Manne also accuses me of being unable ‘to understand, let alone answer, the arguments developed since 1997 by Raimond Gaita’ and himself. He attacks my ‘humourless’ article on the ‘unconceived generations’ published in Quadrant in May 1998, claiming it is based on a failure to see the ‘difference between prescribing the pill and forcibly removing children with the purpose of making a people disappear’ (p. 41). In fact, this partly tongue-in-cheek piece was written to show where a combination of Manne and Gaita’s position and Bringing them home’s kind of arguments might lead. But it was probably unwise to write in a less than deadly earnest manner, because I should have heeded McKenzie Wark’s observation that both Manne and Gaita have ‘a cloth ear for irony’. Nevertheless, the article did make a very serious point.

I specifically accepted that genocide involves the idea that certain people have the ‘right to determine who should and who should not inhabit the world’, as Gaita puts it. But the same logic that Bringing them home had used to show that the child removals contravened Article II (e) of the Genocide Convention could also be used to show that family planning programs contravened Article II (d), which precludes ‘imposing measures intended to prevent births within the group’. In fact, this has long been argued by some radical Black Americans and Aborigines.

Although I personally believe that giving advice on birth control to anyone desiring it is proper, some Third World family planning programs have not just innocently ‘prescribed the pill’ to tribal and peasant women. There is a fair amount of evidence indicating that at different times and places ‘duress’ and ‘undue influence’ (to adopt terms from Bringing them home) have been used to sterilise women without their informed consent, or to provide them with dangerous forms of contraception. Furthermore, some of the most vocal proponents of the post-WWII ‘population explosion’ panic came out of the eugenics movement which Manne so strongly – and justifiably – condemns. Prominent advocates, such as William Vogt, made remarks that betray ‘genocidal thoughts’ and ‘racist contempt’ (to use Gaita’s words) every bit as callous as those that Manne has found in A.O. Neville’s reported comments about eventually forgetting that there were ever any Aborigines in Australia (p. 40).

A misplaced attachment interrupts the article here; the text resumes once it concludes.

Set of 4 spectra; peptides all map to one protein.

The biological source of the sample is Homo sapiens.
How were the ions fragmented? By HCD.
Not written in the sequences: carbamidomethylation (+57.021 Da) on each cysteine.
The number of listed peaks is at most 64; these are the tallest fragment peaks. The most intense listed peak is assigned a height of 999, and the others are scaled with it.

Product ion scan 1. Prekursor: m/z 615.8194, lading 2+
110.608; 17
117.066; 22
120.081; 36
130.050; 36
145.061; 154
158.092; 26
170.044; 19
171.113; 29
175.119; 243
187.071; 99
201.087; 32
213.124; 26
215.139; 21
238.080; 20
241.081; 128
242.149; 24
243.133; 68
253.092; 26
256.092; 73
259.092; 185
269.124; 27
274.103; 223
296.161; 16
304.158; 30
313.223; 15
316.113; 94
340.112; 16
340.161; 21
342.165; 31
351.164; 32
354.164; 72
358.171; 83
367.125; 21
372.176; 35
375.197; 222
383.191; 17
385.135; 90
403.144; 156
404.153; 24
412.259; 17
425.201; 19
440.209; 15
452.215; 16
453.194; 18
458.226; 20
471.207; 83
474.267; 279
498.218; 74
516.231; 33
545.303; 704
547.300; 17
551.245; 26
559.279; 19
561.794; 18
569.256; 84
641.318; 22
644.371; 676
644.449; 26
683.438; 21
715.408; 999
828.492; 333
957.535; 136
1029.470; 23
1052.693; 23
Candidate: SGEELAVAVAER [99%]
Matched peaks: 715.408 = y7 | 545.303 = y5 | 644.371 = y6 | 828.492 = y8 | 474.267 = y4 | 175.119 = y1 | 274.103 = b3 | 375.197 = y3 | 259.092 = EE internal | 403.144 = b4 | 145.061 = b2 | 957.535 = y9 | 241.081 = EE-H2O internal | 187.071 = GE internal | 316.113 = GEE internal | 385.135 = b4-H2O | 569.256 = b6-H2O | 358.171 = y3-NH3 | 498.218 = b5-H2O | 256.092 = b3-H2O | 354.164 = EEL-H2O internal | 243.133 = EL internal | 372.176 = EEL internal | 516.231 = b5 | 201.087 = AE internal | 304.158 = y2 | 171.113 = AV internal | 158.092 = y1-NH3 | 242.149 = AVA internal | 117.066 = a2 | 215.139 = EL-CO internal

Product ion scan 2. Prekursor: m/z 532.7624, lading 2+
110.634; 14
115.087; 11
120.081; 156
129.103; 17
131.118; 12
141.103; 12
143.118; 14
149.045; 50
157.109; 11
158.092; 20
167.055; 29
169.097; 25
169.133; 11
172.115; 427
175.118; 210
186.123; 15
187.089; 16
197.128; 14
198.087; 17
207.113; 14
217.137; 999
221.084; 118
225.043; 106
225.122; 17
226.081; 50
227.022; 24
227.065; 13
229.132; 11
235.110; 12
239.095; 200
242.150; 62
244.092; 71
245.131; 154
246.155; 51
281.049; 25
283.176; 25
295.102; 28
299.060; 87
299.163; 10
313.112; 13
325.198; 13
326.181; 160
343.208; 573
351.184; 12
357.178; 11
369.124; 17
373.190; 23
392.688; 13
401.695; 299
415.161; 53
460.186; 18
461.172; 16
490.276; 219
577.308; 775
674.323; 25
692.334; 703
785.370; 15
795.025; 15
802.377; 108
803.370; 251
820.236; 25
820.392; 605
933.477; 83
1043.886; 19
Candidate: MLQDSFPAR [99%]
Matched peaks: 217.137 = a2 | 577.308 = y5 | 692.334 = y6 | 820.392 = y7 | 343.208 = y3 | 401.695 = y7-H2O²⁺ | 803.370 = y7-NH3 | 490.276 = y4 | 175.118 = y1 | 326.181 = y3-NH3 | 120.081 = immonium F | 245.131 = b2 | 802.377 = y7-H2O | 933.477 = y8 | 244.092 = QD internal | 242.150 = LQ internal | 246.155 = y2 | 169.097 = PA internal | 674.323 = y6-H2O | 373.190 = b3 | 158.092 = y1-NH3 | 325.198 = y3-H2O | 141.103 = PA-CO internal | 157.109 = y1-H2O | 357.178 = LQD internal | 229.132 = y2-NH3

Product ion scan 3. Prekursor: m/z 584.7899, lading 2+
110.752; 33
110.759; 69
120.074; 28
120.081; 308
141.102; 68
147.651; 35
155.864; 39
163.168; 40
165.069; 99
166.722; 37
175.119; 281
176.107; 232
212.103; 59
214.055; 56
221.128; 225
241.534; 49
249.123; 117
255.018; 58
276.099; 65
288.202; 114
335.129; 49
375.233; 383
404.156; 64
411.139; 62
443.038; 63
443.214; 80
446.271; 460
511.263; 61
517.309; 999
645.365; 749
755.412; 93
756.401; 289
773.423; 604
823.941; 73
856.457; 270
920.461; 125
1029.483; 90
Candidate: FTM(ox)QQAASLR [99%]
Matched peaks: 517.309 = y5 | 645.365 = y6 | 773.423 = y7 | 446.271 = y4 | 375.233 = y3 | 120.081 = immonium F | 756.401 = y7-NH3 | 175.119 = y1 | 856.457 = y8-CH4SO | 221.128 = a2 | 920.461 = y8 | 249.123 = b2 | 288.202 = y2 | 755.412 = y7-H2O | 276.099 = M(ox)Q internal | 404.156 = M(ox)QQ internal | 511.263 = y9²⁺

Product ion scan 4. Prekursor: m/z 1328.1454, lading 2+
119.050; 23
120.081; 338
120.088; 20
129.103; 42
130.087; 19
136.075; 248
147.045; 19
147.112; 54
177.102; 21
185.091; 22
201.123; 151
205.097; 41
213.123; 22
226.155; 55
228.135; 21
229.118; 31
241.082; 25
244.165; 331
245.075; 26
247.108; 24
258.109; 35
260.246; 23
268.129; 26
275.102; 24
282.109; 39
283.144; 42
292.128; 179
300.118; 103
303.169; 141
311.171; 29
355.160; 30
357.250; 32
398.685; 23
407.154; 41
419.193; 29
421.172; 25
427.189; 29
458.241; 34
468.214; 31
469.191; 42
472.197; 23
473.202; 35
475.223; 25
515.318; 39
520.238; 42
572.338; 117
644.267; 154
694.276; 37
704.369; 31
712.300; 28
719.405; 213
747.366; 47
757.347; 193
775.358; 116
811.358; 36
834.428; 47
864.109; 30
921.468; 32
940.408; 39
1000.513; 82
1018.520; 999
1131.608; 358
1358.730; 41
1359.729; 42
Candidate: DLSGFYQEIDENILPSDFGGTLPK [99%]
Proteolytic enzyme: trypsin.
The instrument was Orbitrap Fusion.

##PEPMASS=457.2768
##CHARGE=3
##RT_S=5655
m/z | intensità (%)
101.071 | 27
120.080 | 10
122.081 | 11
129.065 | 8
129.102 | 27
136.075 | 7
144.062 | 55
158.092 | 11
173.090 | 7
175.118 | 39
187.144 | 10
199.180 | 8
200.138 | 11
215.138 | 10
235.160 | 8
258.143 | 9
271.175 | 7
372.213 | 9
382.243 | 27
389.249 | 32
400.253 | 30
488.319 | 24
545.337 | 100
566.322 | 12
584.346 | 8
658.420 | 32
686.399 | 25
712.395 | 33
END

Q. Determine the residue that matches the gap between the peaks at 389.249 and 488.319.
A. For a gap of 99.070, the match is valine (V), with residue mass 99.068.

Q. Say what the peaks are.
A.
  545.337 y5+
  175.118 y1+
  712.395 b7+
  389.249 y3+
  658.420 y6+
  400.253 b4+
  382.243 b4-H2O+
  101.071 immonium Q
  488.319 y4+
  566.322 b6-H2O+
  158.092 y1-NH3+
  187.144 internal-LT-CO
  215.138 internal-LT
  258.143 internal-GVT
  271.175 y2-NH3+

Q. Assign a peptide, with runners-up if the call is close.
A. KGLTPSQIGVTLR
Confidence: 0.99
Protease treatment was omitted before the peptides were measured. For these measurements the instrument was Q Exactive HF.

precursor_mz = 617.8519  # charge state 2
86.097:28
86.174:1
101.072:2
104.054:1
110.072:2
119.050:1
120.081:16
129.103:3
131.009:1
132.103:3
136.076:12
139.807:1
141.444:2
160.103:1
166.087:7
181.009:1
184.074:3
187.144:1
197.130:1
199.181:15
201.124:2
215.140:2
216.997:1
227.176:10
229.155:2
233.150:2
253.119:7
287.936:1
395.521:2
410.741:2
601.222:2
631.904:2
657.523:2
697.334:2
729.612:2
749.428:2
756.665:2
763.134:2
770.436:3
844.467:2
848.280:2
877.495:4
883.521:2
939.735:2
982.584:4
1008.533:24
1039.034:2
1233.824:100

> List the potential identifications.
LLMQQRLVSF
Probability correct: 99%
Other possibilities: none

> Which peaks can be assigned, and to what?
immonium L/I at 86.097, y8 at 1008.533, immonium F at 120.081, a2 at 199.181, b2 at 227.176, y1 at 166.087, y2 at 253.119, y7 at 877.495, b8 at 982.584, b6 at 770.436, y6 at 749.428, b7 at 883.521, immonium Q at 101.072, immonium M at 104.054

Vogt, for instance, wrote in 1948 that ‘the greatest tragedy that China could suffer at the present time would be a reduction in her death rate’ (my IPA Backgrounder, The End of the Overpopulation Crisis?, December 1998, discusses these matters in more detail and provides references). In other words, while Neville did not necessarily wish to see a single premature death, Vogt was calling for it on a mass scale. So if Manne or Gaita (or Bringing them home) say we must take seriously the argument that those who spoke of ‘breeding out the colour’ were urging ‘genocide’, we must also consider whether Australia’s support for Third World birth control programs may, at the very least, constitute ‘complicity in genocide’ (a crime under Article III of the Genocide Convention). It is Manne who is unwilling to contemplate this possibility. Indeed, when I raised it during our debate on ABC’s 7.30 Report on March 31, he adopted a tone which was – to borrow his phrase – ‘sneering and contemptuous’.